Yoga is so much more than just a sport or an activity. It is a philosophy of life; a physical and mental discipline—the ultimate and longed-for balance and union between body and mind—originating in India.
It is a common misconception that yoga should be approached as a physical exercise consisting largely of postures or asanas. Although yoga is often associated with the physical elements of the practice, philosophy is at its core. Yoga poses are just one of yoga’s eight principles or ‘limbs’, namely
- Yama (“ethical disciplines”, such as non-violence, non-harming other living beings, truthfulness, non-falsehood, non-stealing, fidelity to one’s partner, and non-possessiveness);
- Niyama (“self-observation”, including purity; clearness of mind, speech and body; contentment; self-reflection; and perseverance, amongst others);
- Asana (“posture”; this is yoga’s most commonly known limb);
- Pranayama (“breath control”);
- Pratyahara (“sense withdrawal or abstraction”);
- Dharana (“concentration”, i.e. confining your attention on one single object);
- Dhyana (“meditation”; intense contemplation of the nature of the object of meditation); and
- Samadhi (“liberation”; a state of joy and peace, merging consciousness with the object of meditation.)
Yoga, as a philosophy of life, includes both ethical and behavioural aspects, as well as physical and breathing exercises to improve control of the mind through meditation. Yoga practice affects all aspects of a person’s life.
In Western society, the practice of yoga is associated with one of its greatest benefits: stress management. The balance created when in certain asanas (poses), along with breath and mind control, provides enormous benefits to those practicing it.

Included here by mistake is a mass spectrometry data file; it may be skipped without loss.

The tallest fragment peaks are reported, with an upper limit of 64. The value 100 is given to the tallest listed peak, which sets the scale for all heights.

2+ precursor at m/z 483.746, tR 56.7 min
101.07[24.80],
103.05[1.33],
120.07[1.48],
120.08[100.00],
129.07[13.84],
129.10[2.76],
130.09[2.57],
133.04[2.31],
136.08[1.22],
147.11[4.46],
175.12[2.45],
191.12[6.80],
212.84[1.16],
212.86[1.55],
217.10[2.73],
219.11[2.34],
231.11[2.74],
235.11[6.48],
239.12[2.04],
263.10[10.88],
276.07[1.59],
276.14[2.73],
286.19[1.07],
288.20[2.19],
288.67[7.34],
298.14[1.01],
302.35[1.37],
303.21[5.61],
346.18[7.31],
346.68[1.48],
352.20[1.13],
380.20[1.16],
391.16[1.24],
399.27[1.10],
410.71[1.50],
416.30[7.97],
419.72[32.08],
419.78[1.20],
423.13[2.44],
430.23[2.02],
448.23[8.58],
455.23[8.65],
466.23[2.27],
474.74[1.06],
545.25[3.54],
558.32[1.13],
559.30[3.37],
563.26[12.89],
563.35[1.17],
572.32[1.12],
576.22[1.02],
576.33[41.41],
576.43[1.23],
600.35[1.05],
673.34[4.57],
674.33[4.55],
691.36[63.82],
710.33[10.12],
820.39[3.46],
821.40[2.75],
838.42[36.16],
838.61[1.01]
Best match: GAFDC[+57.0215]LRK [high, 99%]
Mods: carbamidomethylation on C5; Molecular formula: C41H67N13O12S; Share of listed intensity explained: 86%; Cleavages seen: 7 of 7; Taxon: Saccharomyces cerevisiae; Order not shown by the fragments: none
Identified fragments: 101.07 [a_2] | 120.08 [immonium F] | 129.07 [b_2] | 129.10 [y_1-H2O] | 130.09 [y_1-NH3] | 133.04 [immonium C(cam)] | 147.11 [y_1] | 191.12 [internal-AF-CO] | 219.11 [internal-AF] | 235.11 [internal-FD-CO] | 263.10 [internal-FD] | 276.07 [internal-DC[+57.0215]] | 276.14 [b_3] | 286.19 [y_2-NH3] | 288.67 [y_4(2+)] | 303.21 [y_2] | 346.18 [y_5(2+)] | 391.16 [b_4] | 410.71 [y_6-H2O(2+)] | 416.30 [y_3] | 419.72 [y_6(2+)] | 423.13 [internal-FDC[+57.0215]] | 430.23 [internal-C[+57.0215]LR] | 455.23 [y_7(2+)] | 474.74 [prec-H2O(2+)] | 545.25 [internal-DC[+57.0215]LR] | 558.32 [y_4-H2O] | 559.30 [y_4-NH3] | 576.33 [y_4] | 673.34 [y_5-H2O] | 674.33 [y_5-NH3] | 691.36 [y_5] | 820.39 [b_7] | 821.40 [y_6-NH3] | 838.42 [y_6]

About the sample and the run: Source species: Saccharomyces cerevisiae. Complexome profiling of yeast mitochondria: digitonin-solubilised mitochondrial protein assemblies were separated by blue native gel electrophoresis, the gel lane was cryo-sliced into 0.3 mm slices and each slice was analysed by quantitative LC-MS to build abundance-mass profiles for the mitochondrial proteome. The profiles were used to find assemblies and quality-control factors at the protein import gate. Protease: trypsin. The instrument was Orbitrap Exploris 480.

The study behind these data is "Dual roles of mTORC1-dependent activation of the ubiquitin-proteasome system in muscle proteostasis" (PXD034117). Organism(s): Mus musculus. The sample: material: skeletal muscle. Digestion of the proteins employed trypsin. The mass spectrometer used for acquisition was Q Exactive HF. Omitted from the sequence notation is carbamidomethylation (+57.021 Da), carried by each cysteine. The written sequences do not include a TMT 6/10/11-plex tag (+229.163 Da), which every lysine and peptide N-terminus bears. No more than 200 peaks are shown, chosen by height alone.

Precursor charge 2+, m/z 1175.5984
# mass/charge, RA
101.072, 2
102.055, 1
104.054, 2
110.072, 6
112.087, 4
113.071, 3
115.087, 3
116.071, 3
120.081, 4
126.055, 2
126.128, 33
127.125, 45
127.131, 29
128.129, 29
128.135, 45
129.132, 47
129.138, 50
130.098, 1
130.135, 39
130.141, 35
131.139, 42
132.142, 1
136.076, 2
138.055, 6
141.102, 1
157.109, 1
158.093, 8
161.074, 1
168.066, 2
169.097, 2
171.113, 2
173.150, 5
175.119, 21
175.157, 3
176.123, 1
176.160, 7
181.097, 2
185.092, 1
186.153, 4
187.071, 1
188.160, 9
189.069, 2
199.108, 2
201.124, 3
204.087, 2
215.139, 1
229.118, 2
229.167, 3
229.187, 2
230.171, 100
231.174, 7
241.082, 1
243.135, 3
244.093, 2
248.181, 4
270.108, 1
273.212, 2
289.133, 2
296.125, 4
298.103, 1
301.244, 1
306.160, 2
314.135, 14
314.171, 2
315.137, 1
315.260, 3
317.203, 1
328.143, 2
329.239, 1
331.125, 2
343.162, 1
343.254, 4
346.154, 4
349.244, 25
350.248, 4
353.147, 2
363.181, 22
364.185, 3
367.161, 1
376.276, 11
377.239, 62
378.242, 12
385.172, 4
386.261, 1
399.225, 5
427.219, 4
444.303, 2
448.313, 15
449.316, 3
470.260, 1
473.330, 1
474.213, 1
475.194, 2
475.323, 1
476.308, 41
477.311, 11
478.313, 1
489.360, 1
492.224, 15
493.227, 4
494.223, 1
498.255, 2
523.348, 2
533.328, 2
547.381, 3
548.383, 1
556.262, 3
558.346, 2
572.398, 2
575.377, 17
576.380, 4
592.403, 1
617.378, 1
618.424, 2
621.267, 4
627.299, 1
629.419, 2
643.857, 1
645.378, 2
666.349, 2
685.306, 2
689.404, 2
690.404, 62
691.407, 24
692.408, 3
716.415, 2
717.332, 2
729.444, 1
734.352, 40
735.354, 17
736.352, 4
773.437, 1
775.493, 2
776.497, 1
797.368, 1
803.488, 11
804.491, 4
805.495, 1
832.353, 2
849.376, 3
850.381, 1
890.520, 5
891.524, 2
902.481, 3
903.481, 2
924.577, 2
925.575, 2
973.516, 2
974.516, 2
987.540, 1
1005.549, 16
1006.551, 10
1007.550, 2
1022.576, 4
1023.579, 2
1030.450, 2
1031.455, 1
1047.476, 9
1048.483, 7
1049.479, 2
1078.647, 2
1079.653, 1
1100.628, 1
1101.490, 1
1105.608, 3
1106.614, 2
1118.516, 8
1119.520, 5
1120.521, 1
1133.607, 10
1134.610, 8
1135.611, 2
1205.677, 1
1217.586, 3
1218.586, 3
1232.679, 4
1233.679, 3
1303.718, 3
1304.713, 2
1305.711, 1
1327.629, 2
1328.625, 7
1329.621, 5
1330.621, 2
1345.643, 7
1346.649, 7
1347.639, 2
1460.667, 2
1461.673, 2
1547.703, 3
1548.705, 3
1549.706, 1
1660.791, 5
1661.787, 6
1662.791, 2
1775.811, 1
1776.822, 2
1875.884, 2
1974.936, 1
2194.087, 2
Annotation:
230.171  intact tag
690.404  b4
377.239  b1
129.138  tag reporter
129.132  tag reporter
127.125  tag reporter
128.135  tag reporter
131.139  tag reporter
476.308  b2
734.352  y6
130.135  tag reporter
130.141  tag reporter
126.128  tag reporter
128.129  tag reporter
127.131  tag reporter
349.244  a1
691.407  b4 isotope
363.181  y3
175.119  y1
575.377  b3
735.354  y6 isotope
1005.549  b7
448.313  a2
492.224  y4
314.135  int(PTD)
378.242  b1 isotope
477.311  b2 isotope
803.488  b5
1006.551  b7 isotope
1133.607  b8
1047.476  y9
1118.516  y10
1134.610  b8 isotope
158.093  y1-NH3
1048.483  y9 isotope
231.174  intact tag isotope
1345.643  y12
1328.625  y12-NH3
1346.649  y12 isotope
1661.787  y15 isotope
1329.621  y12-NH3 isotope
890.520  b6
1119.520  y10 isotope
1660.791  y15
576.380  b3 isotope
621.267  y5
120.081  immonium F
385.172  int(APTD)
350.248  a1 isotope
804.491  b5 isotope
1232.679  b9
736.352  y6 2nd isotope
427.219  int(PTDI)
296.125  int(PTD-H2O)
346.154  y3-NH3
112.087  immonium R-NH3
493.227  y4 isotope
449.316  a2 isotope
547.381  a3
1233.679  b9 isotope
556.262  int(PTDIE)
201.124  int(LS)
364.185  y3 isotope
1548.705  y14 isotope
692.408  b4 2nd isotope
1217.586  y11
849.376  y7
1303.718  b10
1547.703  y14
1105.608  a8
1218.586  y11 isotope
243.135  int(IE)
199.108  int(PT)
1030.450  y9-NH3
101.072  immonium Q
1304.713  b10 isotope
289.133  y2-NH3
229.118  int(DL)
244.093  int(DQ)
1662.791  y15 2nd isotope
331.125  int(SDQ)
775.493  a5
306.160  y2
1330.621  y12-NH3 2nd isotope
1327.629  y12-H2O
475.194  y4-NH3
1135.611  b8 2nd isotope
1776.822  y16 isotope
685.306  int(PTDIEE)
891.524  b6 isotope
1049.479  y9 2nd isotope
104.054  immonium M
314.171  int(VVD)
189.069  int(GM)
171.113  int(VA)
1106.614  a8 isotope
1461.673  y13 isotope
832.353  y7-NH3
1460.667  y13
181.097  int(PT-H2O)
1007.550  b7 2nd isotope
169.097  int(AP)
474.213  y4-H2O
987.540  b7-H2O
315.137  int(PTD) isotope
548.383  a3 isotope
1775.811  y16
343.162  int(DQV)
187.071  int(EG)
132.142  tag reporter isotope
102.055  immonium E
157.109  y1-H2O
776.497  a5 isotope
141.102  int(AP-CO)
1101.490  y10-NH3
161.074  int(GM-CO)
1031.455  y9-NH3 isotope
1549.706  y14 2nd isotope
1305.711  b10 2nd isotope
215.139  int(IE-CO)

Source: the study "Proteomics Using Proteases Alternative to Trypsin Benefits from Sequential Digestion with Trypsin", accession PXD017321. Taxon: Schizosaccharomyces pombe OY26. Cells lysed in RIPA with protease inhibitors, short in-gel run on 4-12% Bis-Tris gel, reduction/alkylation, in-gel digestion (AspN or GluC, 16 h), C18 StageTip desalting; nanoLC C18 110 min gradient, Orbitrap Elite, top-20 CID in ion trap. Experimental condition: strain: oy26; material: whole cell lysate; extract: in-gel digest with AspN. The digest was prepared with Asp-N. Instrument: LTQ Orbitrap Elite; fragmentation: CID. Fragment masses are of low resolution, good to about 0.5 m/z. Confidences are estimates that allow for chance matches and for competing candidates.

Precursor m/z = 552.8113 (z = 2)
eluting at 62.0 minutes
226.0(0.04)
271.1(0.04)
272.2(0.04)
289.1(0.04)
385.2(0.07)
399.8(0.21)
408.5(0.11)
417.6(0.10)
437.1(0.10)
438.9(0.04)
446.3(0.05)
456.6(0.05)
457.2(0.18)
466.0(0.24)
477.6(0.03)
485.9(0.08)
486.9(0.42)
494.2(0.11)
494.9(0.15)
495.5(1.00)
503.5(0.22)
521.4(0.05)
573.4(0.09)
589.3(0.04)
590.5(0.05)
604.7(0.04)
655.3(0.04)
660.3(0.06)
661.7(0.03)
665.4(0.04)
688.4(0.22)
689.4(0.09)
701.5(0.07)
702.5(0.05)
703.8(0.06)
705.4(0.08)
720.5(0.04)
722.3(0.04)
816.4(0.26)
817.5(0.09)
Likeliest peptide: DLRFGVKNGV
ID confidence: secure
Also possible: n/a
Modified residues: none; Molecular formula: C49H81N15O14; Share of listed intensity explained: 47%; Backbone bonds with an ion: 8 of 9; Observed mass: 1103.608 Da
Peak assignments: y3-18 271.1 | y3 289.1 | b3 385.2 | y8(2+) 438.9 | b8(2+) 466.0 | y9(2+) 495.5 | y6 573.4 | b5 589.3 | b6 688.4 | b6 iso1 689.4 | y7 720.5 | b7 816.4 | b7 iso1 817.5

Yoga’s many advantages include:
- It reduces anxiety and stress;
- It increases the quality of sleep;
- It has proven to better the quality of work, rendering you more productive and efficient;
- It strengthens bones and muscles, and increases flexibility;
- It improves posture and relieves body aches;
- It prevents premature ageing;
- It helps burn calories; and
- It reduces cortisol and cholesterol levels and helps to balance the nervous system.
Your Yoga Practice
If there is one thing that you really like about yoga, it is that it is a multidisciplinary philosophy that covers different aspects of your life. In addition to helping you get back in shape, strengthening your muscles and restoring flexibility, it has proven to be particularly helpful in this transition of yours towards a more mindful and slow life at The Wine & Country Club.
Every morning you go through the same routine: with the yoga mat in one hand and a happy smile on your face, you head to the porch and—weather permitting—enjoy some sun salutations to warm up your body before the exercise, whilst staying in step with the natural rhythm and sounds of the meadows. Sun salutations are a series of yoga postures strung together so that they flow from one pose to another, and this helps you stretch your body and soothe your mind, getting both ready for the day ahead. After some balance asanas, which really help you focus, you softly shut your eyes and set your sankalpa—an intention formed by your heart and mind, which therefore has purpose and meaning to you, and so it becomes a life goal for that particular day—.
Other times, you prefer to yoga at dusk. Perhaps you have had a hectic day and you feel the urge to slow down, to bring your emotional high and stress level down a notch, so your yoga comes in the form of a gentle practice. A series of postures strung together allow you to smoothly flow from one pose to another, being fully aware of every movement and in sync with your body. You love to end such night practices with a ten-minute meditation session to help you stay focused and hit the sack with a clear mind.
It is a well-known fact that a daily yoga practice routine has endless positive effects on you, your mind, your body and your immediate environment.